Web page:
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How Detox and Rehab Works for Prescription Drug Abuse


 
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Prescription pill addiction presents itself as a devious entity. What begins as a recreational, occasional activity - ingesting prescription drugs stolen from parents' medicine cabinets - slowly and insidiously transforms into a full-blown drug addiction. Detox from prescription pill abuse is recommended under medical supervision. In a drug rehab center, staffed professionals are well versed in the physical and emotional ramifications of addiction. Rehab staff members understand the unique and powerful nature of drug addiction. Thus, a rehab center is the ideal place for a prescription drug abuser to receive help for their disease. Within a safe, drug-free setting, the prescription pill addict can undergo detoxification from prescription drugs, engage in deep emotional work, and connect with fellow clients.

What does a detoxification from prescription drug abuse involve? The exact detoxification regimen is tailored to the individual client's needs. Factors to consider are:

  • Type of drug ingested (did the addict abuse a stimulant? Benzodiazepines? Opiates? And so forth)
  • Length of time the addict has been abusing drugs and the frequency with which the abuse occurred
  • Family history of drug and alcohol abuse and dependence
  • Current medical condition, such as physical health, underlying mental illness, and/or genetic diseases present if applicable
  • Age and gender

Upon entering the rehab center, the prescription pill addict undergoes an "intake assessment". The intake process is fairly simple - routine paperwork, urine and blood samples, and interviews with staff members take place. The addict is introduced to the facility and given a tour of the premises. Once the addict has formed a relationship with the drug rehab clinicians with whom the addict will work with, the treatment regimen begins. Clinicians at drug rehab centers are keenly aware of the unpleasant withdrawal effects associated with cessation of prescription pill use. Withdrawal effects commonly experienced from cessation of prescription pill use include:

  • Headaches
  • Nausea and/or vomiting
  • Insomnia
  • Sweating and/or trembling extremities
  • Agitation and restlessness
  • Irritability and mood swings
  • Depression and/or anxiety

Thus, clinicians will prescribe counter-indicative medications to help combat the side effects of drug withdrawals. This ensures that every patient detoxifies from prescription pills as painlessly and comfortably as possible. In many cases, addicts in early sobriety will begin taking prescription antidepressant medication. Antidepressants help addicts adjust from a life of drugs and drinking - if that is the case - to a sober life. The brain is undergoing neurological shifts, particularly within the brain's reward system. Using drugs damages the brain's natural ability to create endorphins and "feel-good" chemicals. Through detoxification and antidepressants, addicts slowly heal and return back to a healthy neurological state over time. A rehab center ensures that the process occurs in a safe, drug-free setting - away from temptations.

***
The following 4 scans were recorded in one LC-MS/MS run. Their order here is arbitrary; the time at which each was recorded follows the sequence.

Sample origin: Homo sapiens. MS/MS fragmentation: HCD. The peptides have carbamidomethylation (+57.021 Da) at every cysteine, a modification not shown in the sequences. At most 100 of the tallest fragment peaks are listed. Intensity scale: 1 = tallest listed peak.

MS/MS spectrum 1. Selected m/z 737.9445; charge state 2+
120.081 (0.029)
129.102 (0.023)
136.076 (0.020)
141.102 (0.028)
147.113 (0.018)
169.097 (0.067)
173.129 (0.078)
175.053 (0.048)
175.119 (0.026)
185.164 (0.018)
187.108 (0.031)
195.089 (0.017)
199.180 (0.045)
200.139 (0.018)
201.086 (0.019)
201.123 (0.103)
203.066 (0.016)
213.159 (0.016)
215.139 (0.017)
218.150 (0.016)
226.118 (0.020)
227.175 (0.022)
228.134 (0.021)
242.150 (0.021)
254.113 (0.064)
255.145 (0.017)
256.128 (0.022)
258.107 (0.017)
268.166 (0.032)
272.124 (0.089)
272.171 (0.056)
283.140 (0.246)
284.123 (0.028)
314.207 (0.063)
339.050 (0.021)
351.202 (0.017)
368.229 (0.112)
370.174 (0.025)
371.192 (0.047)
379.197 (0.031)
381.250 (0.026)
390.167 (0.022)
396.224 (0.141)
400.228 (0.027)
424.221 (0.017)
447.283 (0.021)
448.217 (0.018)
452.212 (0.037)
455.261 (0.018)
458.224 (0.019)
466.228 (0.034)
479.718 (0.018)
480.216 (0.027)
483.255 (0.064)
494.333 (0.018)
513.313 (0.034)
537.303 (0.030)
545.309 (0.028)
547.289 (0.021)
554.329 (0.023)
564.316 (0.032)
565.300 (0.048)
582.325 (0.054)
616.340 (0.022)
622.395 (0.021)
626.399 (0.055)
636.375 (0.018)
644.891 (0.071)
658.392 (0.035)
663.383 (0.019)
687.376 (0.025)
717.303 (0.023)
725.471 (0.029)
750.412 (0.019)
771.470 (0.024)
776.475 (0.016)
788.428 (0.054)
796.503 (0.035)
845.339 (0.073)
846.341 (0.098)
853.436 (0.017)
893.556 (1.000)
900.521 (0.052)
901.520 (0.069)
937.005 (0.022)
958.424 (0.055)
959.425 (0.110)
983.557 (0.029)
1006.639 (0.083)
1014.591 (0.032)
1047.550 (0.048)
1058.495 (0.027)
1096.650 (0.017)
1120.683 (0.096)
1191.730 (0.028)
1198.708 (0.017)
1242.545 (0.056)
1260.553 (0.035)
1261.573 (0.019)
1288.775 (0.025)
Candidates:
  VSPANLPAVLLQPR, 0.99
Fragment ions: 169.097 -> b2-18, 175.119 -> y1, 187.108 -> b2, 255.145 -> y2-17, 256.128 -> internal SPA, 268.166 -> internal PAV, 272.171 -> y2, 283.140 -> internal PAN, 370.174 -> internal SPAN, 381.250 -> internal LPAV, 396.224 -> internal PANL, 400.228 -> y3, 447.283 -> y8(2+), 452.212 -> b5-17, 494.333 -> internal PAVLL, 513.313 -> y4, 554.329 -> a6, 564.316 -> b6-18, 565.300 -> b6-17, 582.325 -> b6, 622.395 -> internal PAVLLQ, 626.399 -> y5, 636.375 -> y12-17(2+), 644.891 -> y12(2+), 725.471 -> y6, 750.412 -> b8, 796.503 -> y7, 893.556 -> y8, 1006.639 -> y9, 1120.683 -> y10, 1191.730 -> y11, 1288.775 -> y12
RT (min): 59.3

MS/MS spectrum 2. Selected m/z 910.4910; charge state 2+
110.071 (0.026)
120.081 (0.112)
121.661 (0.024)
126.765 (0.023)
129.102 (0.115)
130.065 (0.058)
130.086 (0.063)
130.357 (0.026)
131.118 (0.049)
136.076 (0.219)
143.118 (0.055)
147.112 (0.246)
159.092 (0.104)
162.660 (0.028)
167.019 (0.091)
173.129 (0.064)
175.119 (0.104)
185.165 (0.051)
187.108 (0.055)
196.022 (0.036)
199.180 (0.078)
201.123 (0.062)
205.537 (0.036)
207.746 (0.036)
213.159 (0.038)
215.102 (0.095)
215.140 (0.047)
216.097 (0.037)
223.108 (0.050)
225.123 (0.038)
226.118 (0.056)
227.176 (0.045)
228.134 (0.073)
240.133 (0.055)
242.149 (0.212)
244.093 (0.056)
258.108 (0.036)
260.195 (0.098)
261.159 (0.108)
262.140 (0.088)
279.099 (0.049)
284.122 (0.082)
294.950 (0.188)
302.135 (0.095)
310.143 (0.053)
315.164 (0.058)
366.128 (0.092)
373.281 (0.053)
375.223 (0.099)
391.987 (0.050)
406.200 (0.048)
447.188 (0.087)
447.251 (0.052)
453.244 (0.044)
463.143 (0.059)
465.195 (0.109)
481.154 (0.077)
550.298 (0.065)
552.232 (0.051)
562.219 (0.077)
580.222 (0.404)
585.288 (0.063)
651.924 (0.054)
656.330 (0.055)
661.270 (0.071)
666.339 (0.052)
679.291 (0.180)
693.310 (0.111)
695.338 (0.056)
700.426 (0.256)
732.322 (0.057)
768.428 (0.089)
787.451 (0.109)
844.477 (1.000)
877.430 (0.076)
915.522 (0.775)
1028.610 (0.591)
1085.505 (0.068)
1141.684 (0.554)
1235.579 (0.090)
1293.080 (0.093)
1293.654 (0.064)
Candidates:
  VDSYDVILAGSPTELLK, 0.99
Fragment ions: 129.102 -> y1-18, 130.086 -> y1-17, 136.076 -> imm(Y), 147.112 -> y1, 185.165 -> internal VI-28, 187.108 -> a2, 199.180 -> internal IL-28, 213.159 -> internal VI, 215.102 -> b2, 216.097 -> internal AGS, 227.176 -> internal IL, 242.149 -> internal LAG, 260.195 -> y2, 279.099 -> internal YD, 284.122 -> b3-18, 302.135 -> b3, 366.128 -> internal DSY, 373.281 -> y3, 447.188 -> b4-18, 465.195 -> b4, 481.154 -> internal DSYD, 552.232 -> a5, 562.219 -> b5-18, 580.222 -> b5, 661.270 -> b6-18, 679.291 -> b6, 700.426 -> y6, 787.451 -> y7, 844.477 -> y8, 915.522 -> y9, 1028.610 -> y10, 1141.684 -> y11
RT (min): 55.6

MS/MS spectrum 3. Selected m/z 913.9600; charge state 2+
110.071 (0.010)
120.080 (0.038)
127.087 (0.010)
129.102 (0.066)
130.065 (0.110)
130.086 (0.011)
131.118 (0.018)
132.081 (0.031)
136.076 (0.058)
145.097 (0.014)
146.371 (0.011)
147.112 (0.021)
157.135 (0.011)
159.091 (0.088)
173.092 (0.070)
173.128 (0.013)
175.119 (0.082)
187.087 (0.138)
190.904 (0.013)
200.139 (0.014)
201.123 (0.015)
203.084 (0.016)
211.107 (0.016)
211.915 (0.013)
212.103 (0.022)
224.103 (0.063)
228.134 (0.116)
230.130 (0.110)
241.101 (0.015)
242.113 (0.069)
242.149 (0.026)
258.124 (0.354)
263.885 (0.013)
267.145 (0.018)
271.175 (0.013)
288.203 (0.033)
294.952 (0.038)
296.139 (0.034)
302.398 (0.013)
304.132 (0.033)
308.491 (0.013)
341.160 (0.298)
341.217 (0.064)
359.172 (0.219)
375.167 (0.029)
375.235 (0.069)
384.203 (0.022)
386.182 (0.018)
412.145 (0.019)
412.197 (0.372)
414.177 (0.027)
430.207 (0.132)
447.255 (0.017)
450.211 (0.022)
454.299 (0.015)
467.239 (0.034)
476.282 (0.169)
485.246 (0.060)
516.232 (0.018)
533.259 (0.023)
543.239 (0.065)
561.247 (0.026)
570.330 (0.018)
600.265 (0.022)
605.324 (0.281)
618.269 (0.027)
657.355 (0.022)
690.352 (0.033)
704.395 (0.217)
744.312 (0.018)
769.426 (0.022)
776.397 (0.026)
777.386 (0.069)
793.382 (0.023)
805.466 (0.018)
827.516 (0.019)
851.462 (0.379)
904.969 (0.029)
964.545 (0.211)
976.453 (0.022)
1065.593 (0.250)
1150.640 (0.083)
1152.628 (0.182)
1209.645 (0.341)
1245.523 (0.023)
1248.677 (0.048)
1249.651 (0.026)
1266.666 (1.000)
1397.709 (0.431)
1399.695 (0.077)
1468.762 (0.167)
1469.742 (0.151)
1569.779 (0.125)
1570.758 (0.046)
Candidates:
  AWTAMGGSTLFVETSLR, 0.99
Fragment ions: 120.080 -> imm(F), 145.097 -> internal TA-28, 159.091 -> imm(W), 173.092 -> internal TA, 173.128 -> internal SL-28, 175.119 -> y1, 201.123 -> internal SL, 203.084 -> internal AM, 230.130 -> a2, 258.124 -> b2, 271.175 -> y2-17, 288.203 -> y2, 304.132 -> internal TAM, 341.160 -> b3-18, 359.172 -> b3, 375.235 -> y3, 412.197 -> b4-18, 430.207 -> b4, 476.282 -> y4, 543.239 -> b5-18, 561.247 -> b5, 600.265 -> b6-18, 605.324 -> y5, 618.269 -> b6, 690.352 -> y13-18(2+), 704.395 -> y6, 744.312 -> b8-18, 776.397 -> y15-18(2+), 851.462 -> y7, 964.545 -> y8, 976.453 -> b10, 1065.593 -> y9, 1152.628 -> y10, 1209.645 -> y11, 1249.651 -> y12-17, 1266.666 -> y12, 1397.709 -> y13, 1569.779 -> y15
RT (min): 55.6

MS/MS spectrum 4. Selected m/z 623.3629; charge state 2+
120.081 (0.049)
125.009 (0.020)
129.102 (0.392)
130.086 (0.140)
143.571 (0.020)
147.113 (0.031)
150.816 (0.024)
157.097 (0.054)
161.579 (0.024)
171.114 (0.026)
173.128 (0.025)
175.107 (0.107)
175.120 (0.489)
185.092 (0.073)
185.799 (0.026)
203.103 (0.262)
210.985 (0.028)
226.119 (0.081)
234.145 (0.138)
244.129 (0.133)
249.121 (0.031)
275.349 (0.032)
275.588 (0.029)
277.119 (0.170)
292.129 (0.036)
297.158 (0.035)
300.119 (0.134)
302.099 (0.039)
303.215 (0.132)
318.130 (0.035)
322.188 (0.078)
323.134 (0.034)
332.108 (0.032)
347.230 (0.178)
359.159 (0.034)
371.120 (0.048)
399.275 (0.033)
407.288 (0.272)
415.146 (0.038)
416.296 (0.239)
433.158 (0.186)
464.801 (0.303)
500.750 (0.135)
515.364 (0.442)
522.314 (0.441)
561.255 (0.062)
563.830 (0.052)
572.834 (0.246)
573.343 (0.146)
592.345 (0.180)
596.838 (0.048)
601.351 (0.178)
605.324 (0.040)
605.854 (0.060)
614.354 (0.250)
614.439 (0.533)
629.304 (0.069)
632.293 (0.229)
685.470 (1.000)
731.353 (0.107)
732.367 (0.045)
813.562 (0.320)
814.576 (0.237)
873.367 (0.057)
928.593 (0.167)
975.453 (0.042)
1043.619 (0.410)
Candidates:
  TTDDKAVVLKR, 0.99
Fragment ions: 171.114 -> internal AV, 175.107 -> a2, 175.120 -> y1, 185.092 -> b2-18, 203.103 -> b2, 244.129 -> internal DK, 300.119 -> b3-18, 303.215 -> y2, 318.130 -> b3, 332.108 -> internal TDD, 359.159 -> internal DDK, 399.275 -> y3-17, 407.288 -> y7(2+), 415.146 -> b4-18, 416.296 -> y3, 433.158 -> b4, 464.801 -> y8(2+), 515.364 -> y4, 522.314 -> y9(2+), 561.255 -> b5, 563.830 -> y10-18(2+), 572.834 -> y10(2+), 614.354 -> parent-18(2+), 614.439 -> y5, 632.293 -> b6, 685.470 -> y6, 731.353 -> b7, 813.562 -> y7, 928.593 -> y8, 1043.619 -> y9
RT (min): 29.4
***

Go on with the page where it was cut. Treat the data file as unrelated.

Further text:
What's next after detoxification from prescription pills? Following the commencement of the detoxification process, prescription pill addicts undergo deep-seated emotional work. They engage in group therapy sessions, discussing relevant issues with fellow clients. All clients exchange stories, anecdotes, and helpful tips to others who may be experiencing similar struggles. Although addiction crosses lines of gender, race, and age, many addicts share the following characteristics:

  • Low self-esteem
  • A strong desire to please others, even to the individual's personal detriment
  • Compulsive tendencies
  • Gravitating toward external forces in an effort to fill an intrinsic void
  • Lack of communication skills, such as being able to express one's needs

Regardless of how clients arrive at a treatment center, members of early sobriety traverse a similar and significant path toward a meaningful, fulfilling life. Prescription drug abusers experience:

  • Detoxification from drugs
  • Therapy on an individualized level
  • Emotional work conducted in group therapy settings
  • Exposure to 12-step anonymous fellowship meetings
  • Self-discovery
  • Enlightenment
  • Life skills and communication lessons

Through drug rehabilitation, many addicts find peace in a renewed sense of spirituality. A life of abusing drugs is narrow, empty, and robs an individual of their connection with a power greater than themselves. Through 12-step meetings, therapy, and holistic approaches, addicts in early sobriety slowly learn to reintegrate themselves into society as a sober, clean citizen.

Addiction is too powerful of a demon to be tackled alone. In virtually every case, the addictive nature of prescription drugs requires prescription drug addicts to seek treatment. Together, addicts can achieve long-term sobriety and learn valuable life tools and lessons. Alone, addicts tend to trudge a path of increased self-destruction, eventually leading to death, incarceration, or institutionalization.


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